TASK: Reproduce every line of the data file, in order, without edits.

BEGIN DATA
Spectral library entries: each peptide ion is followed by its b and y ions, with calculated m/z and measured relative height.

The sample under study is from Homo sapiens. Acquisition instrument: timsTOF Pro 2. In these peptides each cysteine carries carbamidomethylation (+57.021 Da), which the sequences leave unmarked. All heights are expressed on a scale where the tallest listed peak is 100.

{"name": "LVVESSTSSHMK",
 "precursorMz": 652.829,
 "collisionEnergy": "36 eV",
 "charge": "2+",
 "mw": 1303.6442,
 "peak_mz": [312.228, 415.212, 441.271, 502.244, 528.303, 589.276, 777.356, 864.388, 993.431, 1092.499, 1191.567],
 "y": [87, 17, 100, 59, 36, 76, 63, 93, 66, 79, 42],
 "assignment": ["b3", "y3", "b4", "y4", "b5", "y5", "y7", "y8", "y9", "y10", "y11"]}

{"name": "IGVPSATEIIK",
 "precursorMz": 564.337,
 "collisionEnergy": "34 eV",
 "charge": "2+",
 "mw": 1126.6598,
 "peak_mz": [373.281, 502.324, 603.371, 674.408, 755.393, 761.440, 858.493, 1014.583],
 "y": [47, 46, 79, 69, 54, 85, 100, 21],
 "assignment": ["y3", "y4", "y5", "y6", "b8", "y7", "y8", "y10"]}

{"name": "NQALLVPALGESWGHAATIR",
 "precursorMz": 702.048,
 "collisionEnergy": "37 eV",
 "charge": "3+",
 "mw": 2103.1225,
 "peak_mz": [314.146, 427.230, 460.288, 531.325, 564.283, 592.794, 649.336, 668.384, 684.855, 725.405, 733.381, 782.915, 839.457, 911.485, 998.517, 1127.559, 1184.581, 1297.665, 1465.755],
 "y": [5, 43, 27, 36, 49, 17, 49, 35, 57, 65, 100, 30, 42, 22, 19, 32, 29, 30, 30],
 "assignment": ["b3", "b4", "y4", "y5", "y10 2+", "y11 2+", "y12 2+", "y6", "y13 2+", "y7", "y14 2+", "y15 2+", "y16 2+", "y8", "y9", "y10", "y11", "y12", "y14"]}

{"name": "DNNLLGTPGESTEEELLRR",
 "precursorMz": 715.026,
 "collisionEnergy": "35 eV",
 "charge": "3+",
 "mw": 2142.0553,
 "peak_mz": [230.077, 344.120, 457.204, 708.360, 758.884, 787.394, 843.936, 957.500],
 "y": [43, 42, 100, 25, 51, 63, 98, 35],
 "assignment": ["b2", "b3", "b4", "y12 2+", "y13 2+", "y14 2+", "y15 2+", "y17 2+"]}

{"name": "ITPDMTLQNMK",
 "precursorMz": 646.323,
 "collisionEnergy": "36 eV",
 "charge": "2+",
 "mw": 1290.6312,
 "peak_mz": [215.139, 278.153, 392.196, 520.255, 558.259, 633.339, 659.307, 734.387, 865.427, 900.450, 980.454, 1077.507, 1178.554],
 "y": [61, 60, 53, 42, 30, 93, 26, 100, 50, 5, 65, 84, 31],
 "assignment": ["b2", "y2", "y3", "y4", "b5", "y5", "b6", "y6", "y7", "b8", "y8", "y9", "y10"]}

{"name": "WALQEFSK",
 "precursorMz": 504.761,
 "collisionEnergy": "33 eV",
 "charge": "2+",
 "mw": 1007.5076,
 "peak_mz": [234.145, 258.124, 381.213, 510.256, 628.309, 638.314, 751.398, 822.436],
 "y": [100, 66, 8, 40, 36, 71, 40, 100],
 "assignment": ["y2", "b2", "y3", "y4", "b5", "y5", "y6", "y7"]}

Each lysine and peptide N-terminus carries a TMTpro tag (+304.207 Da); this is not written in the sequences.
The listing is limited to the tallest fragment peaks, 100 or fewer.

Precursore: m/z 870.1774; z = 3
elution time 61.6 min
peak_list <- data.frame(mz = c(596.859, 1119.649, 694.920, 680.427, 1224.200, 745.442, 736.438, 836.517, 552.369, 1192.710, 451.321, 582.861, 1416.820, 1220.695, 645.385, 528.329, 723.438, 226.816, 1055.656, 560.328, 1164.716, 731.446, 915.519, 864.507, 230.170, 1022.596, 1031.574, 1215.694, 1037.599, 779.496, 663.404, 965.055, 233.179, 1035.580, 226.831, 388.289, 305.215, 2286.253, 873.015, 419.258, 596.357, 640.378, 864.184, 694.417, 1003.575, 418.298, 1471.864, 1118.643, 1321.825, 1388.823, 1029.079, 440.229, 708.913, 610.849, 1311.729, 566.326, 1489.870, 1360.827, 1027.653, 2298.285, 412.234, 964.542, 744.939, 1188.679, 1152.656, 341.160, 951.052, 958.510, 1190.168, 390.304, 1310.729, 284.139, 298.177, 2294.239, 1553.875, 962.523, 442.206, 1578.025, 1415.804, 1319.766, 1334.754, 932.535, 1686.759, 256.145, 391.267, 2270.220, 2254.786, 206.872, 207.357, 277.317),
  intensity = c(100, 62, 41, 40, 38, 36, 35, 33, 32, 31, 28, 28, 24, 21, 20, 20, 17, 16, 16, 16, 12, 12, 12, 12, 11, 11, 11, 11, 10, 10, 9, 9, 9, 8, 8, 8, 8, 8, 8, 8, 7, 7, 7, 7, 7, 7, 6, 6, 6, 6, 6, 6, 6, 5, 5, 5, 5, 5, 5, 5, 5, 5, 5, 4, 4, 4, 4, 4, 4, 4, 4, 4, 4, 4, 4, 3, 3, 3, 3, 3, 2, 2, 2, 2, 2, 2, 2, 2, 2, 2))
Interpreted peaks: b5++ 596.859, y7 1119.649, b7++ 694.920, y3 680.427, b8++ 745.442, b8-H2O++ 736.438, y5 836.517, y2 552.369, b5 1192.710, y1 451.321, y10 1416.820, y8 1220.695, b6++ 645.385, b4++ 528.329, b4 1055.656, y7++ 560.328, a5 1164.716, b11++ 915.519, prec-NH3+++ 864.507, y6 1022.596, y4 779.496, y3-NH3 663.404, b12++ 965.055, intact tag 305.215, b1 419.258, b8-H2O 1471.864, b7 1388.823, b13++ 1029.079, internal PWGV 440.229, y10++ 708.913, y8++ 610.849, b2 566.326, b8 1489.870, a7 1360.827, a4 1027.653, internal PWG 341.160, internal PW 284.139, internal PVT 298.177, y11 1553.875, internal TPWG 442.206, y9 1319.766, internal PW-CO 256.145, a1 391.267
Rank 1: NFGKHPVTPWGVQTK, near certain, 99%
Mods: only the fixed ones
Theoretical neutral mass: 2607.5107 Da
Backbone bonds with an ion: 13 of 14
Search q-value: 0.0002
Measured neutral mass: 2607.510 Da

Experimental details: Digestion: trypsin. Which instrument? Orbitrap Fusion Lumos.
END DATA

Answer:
Spectral library entries: each peptide ion is followed by its b and y ions, with calculated m/z and measured relative height.

The sample under study is from Homo sapiens. Acquisition instrument: timsTOF Pro 2. In these peptides each cysteine carries carbamidomethylation (+57.021 Da), which the sequences leave unmarked. All heights are expressed on a scale where the tallest listed peak is 100.

{"name": "LVVESSTSSHMK",
 "precursorMz": 652.829,
 "collisionEnergy": "36 eV",
 "charge": "2+",
 "mw": 1303.6442,
 "peak_mz": [312.228, 415.212, 441.271, 502.244, 528.303, 589.276, 777.356, 864.388, 993.431, 1092.499, 1191.567],
 "y": [87, 17, 100, 59, 36, 76, 63, 93, 66, 79, 42],
 "assignment": ["b3", "y3", "b4", "y4", "b5", "y5", "y7", "y8", "y9", "y10", "y11"]}

{"name": "IGVPSATEIIK",
 "precursorMz": 564.337,
 "collisionEnergy": "34 eV",
 "charge": "2+",
 "mw": 1126.6598,
 "peak_mz": [373.281, 502.324, 603.371, 674.408, 755.393, 761.440, 858.493, 1014.583],
 "y": [47, 46, 79, 69, 54, 85, 100, 21],
 "assignment": ["y3", "y4", "y5", "y6", "b8", "y7", "y8", "y10"]}

{"name": "NQALLVPALGESWGHAATIR",
 "precursorMz": 702.048,
 "collisionEnergy": "37 eV",
 "charge": "3+",
 "mw": 2103.1225,
 "peak_mz": [314.146, 427.230, 460.288, 531.325, 564.283, 592.794, 649.336, 668.384, 684.855, 725.405, 733.381, 782.915, 839.457, 911.485, 998.517, 1127.559, 1184.581, 1297.665, 1465.755],
 "y": [5, 43, 27, 36, 49, 17, 49, 35, 57, 65, 100, 30, 42, 22, 19, 32, 29, 30, 30],
 "assignment": ["b3", "b4", "y4", "y5", "y10 2+", "y11 2+", "y12 2+", "y6", "y13 2+", "y7", "y14 2+", "y15 2+", "y16 2+", "y8", "y9", "y10", "y11", "y12", "y14"]}

{"name": "DNNLLGTPGESTEEELLRR",
 "precursorMz": 715.026,
 "collisionEnergy": "35 eV",
 "charge": "3+",
 "mw": 2142.0553,
 "peak_mz": [230.077, 344.120, 457.204, 708.360, 758.884, 787.394, 843.936, 957.500],
 "y": [43, 42, 100, 25, 51, 63, 98, 35],
 "assignment": ["b2", "b3", "b4", "y12 2+", "y13 2+", "y14 2+", "y15 2+", "y17 2+"]}

{"name": "ITPDMTLQNMK",
 "precursorMz": 646.323,
 "collisionEnergy": "36 eV",
 "charge": "2+",
 "mw": 1290.6312,
 "peak_mz": [215.139, 278.153, 392.196, 520.255, 558.259, 633.339, 659.307, 734.387, 865.427, 900.450, 980.454, 1077.507, 1178.554],
 "y": [61, 60, 53, 42, 30, 93, 26, 100, 50, 5, 65, 84, 31],
 "assignment": ["b2", "y2", "y3", "y4", "b5", "y5", "b6", "y6", "y7", "b8", "y8", "y9", "y10"]}

{"name": "WALQEFSK",
 "precursorMz": 504.761,
 "collisionEnergy": "33 eV",
 "charge": "2+",
 "mw": 1007.5076,
 "peak_mz": [234.145, 258.124, 381.213, 510.256, 628.309, 638.314, 751.398, 822.436],
 "y": [100, 66, 8, 40, 36, 71, 40, 100],
 "assignment": ["y2", "b2", "y3", "y4", "b5", "y5", "y6", "y7"]}

Each lysine and peptide N-terminus carries a TMTpro tag (+304.207 Da); this is not written in the sequences.
The listing is limited to the tallest fragment peaks, 100 or fewer.

Precursore: m/z 870.1774; z = 3
elution time 61.6 min
peak_list <- data.frame(mz = c(596.859, 1119.649, 694.920, 680.427, 1224.200, 745.442, 736.438, 836.517, 552.369, 1192.710, 451.321, 582.861, 1416.820, 1220.695, 645.385, 528.329, 723.438, 226.816, 1055.656, 560.328, 1164.716, 731.446, 915.519, 864.507, 230.170, 1022.596, 1031.574, 1215.694, 1037.599, 779.496, 663.404, 965.055, 233.179, 1035.580, 226.831, 388.289, 305.215, 2286.253, 873.015, 419.258, 596.357, 640.378, 864.184, 694.417, 1003.575, 418.298, 1471.864, 1118.643, 1321.825, 1388.823, 1029.079, 440.229, 708.913, 610.849, 1311.729, 566.326, 1489.870, 1360.827, 1027.653, 2298.285, 412.234, 964.542, 744.939, 1188.679, 1152.656, 341.160, 951.052, 958.510, 1190.168, 390.304, 1310.729, 284.139, 298.177, 2294.239, 1553.875, 962.523, 442.206, 1578.025, 1415.804, 1319.766, 1334.754, 932.535, 1686.759, 256.145, 391.267, 2270.220, 2254.786, 206.872, 207.357, 277.317),
  intensity = c(100, 62, 41, 40, 38, 36, 35, 33, 32, 31, 28, 28, 24, 21, 20, 20, 17, 16, 16, 16, 12, 12, 12, 12, 11, 11, 11, 11, 10, 10, 9, 9, 9, 8, 8, 8, 8, 8, 8, 8, 7, 7, 7, 7, 7, 7, 6, 6, 6, 6, 6, 6, 6, 5, 5, 5, 5, 5, 5, 5, 5, 5, 5, 4, 4, 4, 4, 4, 4, 4, 4, 4, 4, 4, 4, 3, 3, 3, 3, 3, 2, 2, 2, 2, 2, 2, 2, 2, 2, 2))
Interpreted peaks: b5++ 596.859, y7 1119.649, b7++ 694.920, y3 680.427, b8++ 745.442, b8-H2O++ 736.438, y5 836.517, y2 552.369, b5 1192.710, y1 451.321, y10 1416.820, y8 1220.695, b6++ 645.385, b4++ 528.329, b4 1055.656, y7++ 560.328, a5 1164.716, b11++ 915.519, prec-NH3+++ 864.507, y6 1022.596, y4 779.496, y3-NH3 663.404, b12++ 965.055, intact tag 305.215, b1 419.258, b8-H2O 1471.864, b7 1388.823, b13++ 1029.079, internal PWGV 440.229, y10++ 708.913, y8++ 610.849, b2 566.326, b8 1489.870, a7 1360.827, a4 1027.653, internal PWG 341.160, internal PW 284.139, internal PVT 298.177, y11 1553.875, internal TPWG 442.206, y9 1319.766, internal PW-CO 256.145, a1 391.267
Rank 1: NFGKHPVTPWGVQTK, near certain, 99%
Mods: only the fixed ones
Theoretical neutral mass: 2607.5107 Da
Backbone bonds with an ion: 13 of 14
Search q-value: 0.0002
Measured neutral mass: 2607.510 Da

Experimental details: Digestion: trypsin. Which instrument? Orbitrap Fusion Lumos.